OS update for iPhone should not be installed as it reopens security flaw that was previously patched
Users of the Apple iPhone are being urged not to install the latest iOS update, as the new operating system accidentally reopens a previously patch flaw.
The flaw is so seriously that if it is exploited, it could allow hackers to gain complete control of an iPhone or iPad.
It comes after Apple last month released iOS 12.4, which fixed a number of a bug and also switched on support for the Apple Card (Apple’s credit card). But unfortunately it seems that Apple also reopened a flaw that it had fixed in iOS 12.3 in April.
That vulnerability had been found by Google’s bug-hunting team Project Zero, which could potentially allow a malicious application to execute arbitrary code with system privileges (essentially to jailbreak or gain complete control of an iPad or iPhone).
Apple is reportedly in the process of issuing a fresh iOS update (iOS 12.4.1) in the next few days, so users are advised to hold off updating until then.
Security scares for Apple are rare but have been becoming more common of late as the popularity of their devices makes them an increasingly attractive target for hackers.
This time last year Apple’s main computer network was hacked by an Australian teenager who managed to download 90GB of files and accessed customer accounts.
Just prior to that Apple had dismissed claims by a security researcher, who had said he had discovered a way to gain a brute-force entry into an iPhone.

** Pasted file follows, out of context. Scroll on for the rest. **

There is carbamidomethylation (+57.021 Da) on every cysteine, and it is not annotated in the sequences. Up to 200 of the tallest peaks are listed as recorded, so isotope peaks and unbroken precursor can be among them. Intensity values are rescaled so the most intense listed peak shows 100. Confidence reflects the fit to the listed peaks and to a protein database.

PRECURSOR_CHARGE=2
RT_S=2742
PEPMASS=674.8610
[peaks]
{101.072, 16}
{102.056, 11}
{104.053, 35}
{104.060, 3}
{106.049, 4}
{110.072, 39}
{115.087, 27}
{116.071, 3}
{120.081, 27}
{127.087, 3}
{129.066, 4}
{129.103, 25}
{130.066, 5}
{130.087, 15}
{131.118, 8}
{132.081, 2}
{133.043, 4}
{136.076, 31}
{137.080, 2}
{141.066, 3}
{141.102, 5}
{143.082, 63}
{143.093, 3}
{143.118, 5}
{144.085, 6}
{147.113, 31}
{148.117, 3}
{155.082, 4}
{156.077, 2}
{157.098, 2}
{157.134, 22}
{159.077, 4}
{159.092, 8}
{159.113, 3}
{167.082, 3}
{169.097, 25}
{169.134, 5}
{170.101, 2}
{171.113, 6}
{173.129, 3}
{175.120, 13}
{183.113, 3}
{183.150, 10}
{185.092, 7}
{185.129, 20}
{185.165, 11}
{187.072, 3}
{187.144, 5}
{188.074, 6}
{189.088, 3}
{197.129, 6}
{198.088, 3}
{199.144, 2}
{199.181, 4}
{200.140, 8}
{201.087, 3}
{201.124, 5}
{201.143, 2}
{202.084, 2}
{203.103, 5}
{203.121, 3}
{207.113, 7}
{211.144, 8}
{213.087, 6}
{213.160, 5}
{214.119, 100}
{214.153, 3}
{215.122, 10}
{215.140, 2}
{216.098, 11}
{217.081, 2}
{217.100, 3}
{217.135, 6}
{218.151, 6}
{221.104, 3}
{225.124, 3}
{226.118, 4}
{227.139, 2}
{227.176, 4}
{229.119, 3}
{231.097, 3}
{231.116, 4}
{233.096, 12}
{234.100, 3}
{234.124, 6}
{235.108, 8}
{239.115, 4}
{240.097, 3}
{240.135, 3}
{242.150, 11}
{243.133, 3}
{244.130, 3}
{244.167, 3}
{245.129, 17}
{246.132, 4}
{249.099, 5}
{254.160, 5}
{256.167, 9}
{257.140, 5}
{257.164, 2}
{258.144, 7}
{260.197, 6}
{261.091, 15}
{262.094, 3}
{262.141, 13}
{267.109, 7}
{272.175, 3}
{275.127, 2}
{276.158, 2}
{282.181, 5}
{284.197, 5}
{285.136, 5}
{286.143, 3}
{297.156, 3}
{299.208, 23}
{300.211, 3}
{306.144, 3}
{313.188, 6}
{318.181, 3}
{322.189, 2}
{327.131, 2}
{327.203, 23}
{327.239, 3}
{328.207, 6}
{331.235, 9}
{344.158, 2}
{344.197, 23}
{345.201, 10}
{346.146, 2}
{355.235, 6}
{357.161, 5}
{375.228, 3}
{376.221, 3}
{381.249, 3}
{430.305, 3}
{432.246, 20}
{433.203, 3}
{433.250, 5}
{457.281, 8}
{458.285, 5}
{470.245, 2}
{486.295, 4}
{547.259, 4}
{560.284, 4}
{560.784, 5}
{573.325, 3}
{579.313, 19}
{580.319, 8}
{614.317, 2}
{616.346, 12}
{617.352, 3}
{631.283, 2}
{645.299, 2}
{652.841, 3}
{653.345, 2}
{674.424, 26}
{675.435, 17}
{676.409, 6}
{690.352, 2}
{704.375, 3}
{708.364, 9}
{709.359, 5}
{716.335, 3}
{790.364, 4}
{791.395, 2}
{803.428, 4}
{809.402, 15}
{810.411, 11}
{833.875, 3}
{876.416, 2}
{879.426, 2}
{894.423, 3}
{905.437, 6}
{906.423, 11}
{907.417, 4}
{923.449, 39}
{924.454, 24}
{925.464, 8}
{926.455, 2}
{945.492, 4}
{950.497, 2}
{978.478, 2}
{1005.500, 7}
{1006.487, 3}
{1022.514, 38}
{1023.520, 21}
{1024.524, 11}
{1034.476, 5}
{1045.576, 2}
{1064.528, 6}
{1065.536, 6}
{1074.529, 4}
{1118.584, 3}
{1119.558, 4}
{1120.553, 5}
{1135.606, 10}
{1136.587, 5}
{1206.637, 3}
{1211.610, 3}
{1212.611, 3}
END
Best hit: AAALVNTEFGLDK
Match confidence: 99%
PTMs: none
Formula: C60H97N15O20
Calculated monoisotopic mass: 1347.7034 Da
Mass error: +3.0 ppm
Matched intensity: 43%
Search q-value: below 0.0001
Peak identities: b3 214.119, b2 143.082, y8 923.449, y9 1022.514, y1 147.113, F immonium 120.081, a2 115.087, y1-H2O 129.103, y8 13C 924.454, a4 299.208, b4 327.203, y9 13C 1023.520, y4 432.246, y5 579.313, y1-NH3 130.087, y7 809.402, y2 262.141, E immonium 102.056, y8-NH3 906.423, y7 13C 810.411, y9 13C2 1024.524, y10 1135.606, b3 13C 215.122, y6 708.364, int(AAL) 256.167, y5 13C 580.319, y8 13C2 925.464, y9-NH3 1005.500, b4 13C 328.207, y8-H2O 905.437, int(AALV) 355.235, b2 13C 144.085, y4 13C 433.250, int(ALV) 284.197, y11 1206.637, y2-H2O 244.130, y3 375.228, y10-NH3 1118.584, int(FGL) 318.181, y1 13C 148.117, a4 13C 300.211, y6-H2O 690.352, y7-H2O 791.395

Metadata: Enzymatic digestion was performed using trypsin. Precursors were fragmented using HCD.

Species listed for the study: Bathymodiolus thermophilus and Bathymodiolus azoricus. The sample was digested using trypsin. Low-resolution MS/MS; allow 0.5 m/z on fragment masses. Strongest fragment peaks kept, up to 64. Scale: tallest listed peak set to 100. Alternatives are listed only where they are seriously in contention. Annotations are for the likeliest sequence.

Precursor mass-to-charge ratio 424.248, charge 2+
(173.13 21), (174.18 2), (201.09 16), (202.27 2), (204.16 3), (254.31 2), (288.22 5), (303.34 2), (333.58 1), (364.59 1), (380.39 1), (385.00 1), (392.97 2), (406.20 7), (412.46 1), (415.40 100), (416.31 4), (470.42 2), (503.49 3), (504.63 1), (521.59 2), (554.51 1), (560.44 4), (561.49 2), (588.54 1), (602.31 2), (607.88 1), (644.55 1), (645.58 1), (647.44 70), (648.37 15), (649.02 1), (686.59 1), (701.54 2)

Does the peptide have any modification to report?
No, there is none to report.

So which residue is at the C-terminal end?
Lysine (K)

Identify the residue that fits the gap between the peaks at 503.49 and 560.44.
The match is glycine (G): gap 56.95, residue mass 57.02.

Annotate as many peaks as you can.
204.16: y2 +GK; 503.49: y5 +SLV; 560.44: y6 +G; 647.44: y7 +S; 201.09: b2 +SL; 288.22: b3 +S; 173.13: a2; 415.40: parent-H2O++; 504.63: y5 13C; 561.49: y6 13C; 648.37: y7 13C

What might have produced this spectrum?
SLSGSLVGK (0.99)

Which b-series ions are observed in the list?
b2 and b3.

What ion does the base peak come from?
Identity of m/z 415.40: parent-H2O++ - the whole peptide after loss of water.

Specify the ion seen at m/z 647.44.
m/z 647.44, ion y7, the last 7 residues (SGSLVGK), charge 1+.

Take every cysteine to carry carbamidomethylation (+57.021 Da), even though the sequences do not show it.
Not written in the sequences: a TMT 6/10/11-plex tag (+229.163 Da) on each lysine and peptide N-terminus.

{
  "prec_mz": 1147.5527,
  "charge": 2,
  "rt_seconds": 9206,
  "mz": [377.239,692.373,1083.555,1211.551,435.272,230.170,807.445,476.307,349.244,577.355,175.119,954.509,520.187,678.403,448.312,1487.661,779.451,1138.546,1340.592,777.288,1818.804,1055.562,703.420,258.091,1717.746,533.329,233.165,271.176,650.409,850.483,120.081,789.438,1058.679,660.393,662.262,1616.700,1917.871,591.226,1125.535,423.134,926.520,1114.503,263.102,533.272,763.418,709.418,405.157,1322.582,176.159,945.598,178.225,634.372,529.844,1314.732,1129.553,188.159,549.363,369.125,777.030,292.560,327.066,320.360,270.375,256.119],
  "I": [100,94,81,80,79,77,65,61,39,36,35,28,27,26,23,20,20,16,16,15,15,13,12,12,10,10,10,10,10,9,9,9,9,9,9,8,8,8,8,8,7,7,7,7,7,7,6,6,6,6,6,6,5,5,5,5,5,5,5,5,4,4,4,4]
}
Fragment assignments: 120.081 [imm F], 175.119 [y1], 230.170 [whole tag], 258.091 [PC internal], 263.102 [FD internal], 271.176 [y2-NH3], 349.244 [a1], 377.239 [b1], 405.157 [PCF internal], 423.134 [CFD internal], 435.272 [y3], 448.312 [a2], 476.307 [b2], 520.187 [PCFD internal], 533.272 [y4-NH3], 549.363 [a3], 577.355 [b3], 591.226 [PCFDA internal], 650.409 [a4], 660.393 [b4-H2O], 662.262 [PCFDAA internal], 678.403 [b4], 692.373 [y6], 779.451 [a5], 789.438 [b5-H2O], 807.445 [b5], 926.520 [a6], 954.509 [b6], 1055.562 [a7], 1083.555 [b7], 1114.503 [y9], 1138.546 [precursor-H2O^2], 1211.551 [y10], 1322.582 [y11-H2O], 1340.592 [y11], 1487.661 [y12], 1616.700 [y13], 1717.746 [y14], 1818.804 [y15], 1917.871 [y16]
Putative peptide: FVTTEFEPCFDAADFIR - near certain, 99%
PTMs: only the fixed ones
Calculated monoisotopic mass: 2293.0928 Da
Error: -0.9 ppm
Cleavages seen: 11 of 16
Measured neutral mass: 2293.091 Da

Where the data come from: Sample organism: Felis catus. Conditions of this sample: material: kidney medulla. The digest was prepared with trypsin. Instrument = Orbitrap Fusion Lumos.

Also in 2018 Apple was embroiled in a serious security scare after the source code for iBoot was anonymously posted on GitHub.
Unfortunately, iBoot is a critical component of the iPad and iPhone’s operating system. Hackers and security researchers could use it to find vulnerabilities in the iOS operating system or make jailbreaking iOS devices easier.
The discovery of the iBoot source code on GitHub was first noticed by security website Motherboard. Apple quickly filed a copyright takedown request with GitHub to force the company to remove the code.
It later emerged that the original leaker was an Apple intern who shared the source code for iBoot with his friends.
Unfortunately, his friends then shared it with others, and it was from there that the source code was posted online.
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